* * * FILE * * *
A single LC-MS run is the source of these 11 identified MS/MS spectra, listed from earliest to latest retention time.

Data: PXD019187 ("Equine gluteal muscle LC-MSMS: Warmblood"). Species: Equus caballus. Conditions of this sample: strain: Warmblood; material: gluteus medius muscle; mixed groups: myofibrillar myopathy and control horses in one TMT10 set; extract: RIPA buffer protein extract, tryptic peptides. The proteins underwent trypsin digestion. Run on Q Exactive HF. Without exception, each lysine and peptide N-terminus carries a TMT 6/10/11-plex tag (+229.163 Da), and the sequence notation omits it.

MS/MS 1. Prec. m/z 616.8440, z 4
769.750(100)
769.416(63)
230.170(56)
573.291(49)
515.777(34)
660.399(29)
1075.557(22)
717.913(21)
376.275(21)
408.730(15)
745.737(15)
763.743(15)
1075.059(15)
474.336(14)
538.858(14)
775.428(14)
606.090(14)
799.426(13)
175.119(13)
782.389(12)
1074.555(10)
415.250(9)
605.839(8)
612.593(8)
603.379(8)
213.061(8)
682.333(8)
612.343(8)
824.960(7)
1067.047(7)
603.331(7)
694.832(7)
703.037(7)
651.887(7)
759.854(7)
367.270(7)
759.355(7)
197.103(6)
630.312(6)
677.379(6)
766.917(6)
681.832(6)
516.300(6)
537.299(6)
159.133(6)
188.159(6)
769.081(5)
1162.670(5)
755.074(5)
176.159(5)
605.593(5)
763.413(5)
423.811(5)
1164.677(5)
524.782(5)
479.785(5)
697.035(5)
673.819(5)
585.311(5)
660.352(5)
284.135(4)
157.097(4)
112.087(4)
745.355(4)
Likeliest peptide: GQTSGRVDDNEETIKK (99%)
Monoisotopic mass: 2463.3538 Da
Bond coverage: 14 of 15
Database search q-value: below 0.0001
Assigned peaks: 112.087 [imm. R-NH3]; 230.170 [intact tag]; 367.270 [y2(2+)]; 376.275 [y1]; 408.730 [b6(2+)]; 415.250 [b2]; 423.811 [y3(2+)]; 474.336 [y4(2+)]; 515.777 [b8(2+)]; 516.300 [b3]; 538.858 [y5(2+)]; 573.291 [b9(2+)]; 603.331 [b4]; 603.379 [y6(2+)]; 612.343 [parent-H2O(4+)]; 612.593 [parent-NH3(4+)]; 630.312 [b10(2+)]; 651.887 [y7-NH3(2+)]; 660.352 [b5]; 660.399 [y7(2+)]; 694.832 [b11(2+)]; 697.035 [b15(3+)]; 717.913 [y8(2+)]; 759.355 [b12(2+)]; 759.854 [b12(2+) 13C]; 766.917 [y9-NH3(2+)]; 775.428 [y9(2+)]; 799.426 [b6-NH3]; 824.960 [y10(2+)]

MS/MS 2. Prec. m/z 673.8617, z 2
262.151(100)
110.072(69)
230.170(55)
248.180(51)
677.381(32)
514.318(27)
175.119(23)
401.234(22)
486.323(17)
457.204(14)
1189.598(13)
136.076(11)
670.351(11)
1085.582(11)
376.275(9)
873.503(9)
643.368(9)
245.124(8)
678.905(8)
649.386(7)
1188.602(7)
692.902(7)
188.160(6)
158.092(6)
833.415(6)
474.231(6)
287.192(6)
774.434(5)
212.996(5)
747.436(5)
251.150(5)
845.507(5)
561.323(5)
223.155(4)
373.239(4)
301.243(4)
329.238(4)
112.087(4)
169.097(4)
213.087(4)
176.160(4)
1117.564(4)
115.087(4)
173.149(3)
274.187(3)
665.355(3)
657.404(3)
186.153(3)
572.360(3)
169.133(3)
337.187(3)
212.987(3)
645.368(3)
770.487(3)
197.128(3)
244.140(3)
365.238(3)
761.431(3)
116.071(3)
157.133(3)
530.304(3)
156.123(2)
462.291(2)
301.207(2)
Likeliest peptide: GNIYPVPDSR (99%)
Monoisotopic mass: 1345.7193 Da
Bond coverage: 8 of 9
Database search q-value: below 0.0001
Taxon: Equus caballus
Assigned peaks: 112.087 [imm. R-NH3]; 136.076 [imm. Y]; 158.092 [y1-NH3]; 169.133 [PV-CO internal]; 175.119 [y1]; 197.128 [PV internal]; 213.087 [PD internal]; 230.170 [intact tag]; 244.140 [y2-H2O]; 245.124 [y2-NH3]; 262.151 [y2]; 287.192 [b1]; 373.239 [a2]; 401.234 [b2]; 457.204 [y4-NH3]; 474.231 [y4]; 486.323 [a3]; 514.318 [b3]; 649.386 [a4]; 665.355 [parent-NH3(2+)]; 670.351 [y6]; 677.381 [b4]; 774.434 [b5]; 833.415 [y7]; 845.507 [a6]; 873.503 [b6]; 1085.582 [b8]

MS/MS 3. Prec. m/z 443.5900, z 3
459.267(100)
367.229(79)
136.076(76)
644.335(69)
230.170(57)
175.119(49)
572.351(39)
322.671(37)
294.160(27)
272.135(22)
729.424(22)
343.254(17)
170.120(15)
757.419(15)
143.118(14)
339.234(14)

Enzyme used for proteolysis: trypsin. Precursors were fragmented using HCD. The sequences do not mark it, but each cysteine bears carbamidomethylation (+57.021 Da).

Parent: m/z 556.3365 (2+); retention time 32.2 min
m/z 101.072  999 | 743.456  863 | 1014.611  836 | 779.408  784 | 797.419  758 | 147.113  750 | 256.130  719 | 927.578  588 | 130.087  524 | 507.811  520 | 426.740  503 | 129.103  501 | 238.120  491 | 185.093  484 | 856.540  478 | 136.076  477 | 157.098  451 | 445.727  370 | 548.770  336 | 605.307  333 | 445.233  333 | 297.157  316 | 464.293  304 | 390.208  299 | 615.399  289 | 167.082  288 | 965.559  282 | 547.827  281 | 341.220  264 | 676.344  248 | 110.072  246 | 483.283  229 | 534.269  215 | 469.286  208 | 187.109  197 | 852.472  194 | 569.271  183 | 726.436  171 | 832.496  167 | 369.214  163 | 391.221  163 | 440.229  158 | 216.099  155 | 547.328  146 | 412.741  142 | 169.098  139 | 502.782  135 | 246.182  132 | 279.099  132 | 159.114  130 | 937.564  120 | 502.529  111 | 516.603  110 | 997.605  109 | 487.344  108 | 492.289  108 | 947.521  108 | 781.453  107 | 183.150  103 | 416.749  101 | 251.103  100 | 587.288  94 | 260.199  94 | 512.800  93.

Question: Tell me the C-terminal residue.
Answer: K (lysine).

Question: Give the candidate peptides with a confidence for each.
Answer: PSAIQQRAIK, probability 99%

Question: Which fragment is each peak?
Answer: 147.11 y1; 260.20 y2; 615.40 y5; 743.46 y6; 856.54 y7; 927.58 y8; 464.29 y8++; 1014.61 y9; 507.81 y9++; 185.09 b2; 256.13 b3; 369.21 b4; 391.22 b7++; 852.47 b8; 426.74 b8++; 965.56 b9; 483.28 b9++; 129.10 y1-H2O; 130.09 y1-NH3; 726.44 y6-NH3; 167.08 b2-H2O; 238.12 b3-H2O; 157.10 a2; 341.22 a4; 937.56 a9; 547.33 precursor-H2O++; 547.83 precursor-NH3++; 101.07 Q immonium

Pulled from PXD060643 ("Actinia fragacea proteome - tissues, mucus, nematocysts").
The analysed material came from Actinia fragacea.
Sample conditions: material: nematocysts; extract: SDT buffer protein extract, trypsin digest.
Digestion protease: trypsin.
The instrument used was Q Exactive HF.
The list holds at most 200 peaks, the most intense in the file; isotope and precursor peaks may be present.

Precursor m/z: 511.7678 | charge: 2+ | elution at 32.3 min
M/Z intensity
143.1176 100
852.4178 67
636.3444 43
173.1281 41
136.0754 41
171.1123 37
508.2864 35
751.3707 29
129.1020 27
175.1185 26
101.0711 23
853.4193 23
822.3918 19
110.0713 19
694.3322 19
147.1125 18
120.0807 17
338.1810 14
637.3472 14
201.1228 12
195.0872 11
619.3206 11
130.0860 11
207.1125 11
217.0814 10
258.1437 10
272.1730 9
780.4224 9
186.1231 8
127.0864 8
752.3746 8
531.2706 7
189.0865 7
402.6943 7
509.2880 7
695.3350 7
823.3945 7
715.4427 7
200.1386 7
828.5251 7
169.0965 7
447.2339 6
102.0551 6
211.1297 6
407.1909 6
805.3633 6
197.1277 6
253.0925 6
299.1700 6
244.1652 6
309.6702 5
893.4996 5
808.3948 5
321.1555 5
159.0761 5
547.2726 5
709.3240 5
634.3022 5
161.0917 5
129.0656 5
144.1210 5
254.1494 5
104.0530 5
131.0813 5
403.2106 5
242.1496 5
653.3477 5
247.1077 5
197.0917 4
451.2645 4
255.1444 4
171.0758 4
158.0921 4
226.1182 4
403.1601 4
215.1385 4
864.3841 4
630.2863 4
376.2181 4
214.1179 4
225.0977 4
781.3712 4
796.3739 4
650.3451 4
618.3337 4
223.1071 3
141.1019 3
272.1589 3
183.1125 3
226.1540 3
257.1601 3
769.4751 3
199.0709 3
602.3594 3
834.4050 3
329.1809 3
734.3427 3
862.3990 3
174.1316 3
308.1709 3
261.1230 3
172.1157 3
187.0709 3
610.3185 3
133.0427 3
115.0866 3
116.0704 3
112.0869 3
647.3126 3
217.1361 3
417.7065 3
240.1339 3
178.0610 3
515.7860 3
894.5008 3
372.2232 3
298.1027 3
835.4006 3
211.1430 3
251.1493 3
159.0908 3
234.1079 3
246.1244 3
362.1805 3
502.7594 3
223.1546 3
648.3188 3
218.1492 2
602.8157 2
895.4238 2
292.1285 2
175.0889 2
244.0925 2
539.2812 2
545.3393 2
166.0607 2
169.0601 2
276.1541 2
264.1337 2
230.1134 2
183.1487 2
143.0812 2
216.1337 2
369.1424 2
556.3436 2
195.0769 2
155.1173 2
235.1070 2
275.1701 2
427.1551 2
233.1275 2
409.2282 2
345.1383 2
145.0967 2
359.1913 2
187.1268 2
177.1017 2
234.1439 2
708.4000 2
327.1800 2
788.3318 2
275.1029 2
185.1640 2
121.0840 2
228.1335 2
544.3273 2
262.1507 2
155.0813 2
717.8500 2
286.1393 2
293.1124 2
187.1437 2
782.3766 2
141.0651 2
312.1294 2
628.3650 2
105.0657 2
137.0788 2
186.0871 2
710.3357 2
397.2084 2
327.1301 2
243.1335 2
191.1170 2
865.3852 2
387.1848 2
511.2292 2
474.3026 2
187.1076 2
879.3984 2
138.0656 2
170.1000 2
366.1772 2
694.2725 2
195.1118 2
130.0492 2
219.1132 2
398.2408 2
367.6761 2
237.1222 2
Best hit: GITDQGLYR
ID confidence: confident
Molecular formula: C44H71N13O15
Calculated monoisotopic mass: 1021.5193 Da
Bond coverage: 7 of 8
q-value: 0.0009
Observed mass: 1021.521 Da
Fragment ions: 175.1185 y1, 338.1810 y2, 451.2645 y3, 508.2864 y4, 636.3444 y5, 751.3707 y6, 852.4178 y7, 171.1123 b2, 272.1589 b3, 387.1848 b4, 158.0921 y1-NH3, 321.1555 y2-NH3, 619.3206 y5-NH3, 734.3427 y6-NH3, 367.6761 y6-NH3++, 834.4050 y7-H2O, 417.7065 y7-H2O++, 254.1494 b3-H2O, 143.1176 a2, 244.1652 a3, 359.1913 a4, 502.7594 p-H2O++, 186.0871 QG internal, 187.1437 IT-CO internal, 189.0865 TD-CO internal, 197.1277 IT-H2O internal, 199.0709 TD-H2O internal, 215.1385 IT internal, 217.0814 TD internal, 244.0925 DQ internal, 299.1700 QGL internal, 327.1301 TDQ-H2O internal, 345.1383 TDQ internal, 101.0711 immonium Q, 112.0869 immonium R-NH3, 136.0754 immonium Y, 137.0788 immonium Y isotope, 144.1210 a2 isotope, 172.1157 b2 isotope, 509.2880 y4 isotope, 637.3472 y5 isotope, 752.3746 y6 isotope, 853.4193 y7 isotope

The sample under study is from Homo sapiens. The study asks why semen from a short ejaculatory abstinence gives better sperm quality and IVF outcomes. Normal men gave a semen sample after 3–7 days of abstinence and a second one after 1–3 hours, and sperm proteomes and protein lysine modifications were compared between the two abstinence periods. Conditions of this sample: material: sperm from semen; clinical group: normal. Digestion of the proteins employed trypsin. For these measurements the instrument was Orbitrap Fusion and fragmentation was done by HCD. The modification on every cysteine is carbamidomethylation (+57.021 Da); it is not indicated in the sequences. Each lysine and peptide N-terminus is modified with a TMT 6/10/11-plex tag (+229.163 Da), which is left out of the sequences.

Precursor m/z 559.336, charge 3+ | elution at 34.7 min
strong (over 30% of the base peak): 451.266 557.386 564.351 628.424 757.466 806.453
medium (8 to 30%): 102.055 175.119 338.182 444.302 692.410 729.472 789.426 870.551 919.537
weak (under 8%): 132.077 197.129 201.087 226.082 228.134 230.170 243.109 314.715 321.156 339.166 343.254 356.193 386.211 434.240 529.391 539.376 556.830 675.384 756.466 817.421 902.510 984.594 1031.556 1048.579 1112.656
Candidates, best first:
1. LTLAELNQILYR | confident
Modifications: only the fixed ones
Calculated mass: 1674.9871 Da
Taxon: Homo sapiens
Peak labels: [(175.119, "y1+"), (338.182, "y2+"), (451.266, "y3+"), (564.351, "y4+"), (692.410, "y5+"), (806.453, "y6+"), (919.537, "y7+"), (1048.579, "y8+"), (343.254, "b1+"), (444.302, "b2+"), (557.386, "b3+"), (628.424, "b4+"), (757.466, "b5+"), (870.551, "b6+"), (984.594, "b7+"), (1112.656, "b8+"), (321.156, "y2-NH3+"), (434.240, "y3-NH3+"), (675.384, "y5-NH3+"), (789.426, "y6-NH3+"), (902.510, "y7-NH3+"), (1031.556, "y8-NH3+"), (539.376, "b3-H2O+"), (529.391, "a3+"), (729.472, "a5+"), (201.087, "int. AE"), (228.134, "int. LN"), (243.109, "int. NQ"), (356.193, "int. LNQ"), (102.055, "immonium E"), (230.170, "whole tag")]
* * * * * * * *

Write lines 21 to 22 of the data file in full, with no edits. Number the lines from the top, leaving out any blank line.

799.426(13)
175.119(13)